Several other people I know have posted 4th of July thoughts on Facebook, or in their blogs. I don't promise mine will be a masterpiece of writing but here goes. (if it rambles...well, that's my name.)
Many of us are thinking way past the BBQ- hot dogs and apple pie-setting off of illegal fireworks/terrorizing your neighborhood dogs-traditions of the 4th this year. This is a sober year for many of us: continued unemployment, struggles getting decent health care (health care reform notwithstanding) but most of all, watching the continued polarization of our country into two camps, neither willing to compromise, creating a paralysis while the American People suffer.
I'm rarely serious in my blog, but these are serious times.
What I want to say to both of these camps is something that isn't that original. "We've become a nation of fearful people, a nation of angry people, who just lash out at each other while parroting the slogans of the radio and television political commentators of our choice. Is that what we want? Is that what we have come to? You are drowning out the voices of the common people, the "man in the street" and the "woman in the street", taking advantage of their fears to gain power for yourselves."
The American People, the true American people, need to take their country back. I'm not talking Yes We Can here. I'm not talking Tea Party. I'm not talking red, or blue, and I don't care which color you support. This isn't a sleepaway camp color war, folks. This is our very lives.
I'm talking pride in our country, our community, and taking responsibility for their success or failure.
I've traveled this country. I've been to 46 states in a span of about 40 years. I've met many different people, from many different cultures and "walks of life" during this time. I lived in a liberal city of New York, and a conservative rural area in Arkansas. We are a good people.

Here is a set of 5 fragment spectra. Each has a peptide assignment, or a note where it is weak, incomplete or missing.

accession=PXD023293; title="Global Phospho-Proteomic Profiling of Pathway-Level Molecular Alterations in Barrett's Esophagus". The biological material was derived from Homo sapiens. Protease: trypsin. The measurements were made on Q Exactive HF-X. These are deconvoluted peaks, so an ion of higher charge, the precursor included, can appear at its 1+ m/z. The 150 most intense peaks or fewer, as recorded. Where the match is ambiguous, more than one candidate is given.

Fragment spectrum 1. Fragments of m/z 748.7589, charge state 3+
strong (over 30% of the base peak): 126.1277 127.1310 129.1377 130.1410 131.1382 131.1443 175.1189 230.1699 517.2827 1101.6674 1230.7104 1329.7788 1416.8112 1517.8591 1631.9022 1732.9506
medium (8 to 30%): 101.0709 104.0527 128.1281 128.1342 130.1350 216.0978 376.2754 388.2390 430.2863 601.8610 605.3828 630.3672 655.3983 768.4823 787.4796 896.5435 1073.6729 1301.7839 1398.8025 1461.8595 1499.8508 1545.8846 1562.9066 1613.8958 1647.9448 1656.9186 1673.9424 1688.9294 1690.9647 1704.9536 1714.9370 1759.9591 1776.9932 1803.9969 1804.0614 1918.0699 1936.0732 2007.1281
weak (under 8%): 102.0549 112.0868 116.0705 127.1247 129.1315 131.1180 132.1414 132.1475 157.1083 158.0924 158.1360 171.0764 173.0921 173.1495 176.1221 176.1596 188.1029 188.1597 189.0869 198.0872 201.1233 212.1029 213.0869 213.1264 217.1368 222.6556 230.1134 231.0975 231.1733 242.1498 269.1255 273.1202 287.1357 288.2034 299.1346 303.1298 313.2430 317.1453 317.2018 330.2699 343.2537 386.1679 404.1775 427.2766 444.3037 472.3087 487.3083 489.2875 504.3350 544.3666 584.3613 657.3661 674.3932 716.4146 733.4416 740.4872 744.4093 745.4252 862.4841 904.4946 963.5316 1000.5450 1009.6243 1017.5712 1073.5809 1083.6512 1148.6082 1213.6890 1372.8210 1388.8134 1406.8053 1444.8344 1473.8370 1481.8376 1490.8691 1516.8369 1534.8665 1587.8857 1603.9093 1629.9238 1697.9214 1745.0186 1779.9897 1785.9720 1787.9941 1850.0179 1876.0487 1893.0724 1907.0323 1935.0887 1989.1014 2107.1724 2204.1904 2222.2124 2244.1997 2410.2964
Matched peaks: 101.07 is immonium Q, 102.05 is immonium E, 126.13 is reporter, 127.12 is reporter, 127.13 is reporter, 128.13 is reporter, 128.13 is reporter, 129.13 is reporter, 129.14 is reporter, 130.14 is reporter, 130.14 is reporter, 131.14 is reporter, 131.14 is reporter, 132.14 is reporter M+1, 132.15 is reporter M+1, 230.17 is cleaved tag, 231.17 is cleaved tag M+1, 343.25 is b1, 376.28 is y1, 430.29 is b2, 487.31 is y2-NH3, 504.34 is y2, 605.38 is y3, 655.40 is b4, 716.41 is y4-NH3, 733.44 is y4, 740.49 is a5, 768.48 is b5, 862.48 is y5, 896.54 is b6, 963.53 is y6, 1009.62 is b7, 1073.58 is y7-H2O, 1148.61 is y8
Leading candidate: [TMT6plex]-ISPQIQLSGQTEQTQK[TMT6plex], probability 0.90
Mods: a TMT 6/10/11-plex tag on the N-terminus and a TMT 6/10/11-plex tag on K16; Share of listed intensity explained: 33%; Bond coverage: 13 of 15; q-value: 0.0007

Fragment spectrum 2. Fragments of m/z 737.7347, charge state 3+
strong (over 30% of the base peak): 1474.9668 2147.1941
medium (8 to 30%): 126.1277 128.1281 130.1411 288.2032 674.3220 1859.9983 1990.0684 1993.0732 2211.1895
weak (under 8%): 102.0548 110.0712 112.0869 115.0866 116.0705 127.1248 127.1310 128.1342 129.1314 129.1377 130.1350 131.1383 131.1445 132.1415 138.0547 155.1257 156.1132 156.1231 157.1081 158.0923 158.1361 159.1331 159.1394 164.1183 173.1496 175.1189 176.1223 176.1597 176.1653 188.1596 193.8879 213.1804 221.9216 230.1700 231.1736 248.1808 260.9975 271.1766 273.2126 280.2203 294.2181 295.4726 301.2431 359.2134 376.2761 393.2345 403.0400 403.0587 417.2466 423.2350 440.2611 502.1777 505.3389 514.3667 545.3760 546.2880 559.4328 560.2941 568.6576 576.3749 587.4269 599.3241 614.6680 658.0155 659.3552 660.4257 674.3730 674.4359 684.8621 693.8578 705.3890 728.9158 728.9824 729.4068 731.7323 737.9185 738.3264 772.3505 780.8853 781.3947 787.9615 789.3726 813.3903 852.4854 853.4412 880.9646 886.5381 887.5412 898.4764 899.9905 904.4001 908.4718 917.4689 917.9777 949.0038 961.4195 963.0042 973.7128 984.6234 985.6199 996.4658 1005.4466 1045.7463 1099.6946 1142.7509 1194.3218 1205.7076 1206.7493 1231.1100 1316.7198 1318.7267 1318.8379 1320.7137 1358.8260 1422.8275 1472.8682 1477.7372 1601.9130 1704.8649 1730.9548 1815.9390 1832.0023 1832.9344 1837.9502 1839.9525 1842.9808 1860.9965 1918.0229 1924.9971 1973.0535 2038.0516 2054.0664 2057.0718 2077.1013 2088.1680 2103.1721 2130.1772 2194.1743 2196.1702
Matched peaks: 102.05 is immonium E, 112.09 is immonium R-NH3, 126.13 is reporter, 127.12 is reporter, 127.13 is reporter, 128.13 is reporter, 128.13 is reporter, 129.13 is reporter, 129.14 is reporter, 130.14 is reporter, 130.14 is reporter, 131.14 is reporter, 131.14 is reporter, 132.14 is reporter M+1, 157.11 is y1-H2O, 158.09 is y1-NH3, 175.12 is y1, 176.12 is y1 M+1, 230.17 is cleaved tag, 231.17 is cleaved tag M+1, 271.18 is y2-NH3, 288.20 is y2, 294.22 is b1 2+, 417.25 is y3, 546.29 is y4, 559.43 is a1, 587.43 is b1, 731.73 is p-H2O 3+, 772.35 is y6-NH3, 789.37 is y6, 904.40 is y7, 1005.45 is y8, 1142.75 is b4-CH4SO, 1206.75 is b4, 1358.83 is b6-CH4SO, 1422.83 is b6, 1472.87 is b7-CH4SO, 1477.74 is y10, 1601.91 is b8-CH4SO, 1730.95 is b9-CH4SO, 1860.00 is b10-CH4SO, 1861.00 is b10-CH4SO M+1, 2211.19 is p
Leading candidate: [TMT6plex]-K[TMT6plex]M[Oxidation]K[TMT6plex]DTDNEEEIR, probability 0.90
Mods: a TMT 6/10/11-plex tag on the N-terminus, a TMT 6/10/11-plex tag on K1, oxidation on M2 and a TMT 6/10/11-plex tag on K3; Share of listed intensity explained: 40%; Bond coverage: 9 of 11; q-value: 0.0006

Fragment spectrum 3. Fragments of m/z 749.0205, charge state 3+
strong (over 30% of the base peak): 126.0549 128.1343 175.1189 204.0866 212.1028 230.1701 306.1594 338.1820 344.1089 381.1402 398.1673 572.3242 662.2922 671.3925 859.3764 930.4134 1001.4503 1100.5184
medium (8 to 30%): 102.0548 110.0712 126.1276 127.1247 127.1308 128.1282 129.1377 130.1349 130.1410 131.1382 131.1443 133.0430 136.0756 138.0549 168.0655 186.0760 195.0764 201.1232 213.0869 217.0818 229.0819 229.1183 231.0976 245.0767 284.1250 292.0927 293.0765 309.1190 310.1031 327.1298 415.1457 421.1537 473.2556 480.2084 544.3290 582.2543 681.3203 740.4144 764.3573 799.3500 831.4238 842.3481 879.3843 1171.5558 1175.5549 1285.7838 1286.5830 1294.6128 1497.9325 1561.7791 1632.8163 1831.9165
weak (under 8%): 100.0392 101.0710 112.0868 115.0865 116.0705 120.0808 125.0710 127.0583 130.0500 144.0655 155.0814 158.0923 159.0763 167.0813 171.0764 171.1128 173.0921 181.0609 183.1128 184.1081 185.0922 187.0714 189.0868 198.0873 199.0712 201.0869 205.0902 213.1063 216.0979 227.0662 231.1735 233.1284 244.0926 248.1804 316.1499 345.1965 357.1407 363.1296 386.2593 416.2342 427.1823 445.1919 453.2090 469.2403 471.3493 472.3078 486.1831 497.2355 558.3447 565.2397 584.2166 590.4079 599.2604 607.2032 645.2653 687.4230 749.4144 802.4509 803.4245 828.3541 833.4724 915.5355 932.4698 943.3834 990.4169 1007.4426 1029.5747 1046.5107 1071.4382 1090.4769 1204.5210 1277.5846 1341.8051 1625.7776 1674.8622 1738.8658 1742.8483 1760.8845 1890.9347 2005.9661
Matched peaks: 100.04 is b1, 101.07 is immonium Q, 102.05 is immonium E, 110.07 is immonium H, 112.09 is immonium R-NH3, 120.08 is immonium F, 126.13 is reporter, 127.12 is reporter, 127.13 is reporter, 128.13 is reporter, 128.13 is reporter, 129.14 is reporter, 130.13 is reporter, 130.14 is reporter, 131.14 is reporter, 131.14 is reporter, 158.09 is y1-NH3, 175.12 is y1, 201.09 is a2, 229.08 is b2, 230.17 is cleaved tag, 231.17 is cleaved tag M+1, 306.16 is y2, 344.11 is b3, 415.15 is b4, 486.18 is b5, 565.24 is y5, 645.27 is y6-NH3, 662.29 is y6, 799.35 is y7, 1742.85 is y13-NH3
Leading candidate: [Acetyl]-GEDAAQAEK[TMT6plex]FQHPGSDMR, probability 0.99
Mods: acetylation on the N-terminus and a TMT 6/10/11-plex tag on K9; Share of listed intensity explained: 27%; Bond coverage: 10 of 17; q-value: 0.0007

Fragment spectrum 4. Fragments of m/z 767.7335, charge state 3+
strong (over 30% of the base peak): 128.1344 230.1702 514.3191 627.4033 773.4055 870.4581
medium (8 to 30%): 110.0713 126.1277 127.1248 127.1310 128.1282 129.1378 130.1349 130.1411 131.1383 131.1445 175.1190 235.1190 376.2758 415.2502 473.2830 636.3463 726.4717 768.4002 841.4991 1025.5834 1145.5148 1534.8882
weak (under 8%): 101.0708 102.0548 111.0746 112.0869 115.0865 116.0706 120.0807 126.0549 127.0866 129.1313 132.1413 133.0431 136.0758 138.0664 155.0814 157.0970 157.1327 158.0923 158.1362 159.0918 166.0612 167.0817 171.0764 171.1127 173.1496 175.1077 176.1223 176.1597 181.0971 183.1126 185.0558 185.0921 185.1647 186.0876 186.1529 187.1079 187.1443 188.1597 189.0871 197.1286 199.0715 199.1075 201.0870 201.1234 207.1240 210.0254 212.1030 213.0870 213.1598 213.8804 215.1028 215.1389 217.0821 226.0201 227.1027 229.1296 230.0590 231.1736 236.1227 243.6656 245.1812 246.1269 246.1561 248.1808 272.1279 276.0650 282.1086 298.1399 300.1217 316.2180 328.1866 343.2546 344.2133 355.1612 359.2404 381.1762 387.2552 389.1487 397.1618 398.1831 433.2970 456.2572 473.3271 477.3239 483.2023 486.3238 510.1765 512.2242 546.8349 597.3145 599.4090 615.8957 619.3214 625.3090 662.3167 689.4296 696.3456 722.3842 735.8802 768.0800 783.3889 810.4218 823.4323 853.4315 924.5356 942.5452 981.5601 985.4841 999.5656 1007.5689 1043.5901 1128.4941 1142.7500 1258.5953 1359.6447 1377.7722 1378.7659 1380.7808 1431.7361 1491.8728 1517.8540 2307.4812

Many people have called Binghamton, NY, my adopted hometown area, a "burnt out industrial town". Well, there are worse places. Places such as Flint, Michigan (where I remember passing huge auto plants, so many of them now closed, deserted, the same as the former EJ (Endicott Johnson) plants here. Their people out of work, wondering where the American Dream went.
No wonder they are angry. And lashing out.
Meanwhile, and for some reason my thoughts keep circling back to this, someone tries to beautify this industrial town. He brought the art of his late grandfather to life, starts a movement called the "hART of BC". Artists were commissioned. Dinosaurs were decorated. Other cities have done this kind of thing. It wasn't original.
But, what happened next is something that everyone in this city should ponder.
The vandals struck. They struck again and again. Measures were taken, and still they struck.
Now, the City of Binghamton has given up fighting the vandals. The dinosaurs have been moved to our area indoor mall in Johnson City. (the same Johnson City that was almost dissolved last November.)
Sometimes, folks, we deserve what we get.
Circling back to my original point do we deserve to have our country destroyed by the people who take advantage of the rage of the American people? Is it time for us to suffer the invasion of the Vandals, like the invasion of the vandals of downtown Binghamton? I think not. There is still a lot of life left in the American Dream. We are not ready to go down the path of the Roman Empire. I think we can still learn from history. History's lesson #1 is: pay attention/educate yourself/ take responsibility. Remember who the original Vandals were, who we name our small letter vandals after. With other tribes, they toppled one of the strongest civilizations ever, because that civilization was rotten to the core.
Read your history. Don't get it second hand from some mile-a-minute blabbermouth of the media, just because he/she sounds good or is entertaining. Don't obsess about rock or TV stars, who married whom, who just got pregnant. Obsess about what is happening in your home town. Don't let others do it for you.
It isn't too late for us. Yet.
And with that...may you have a happy and meaningful Fourth of July.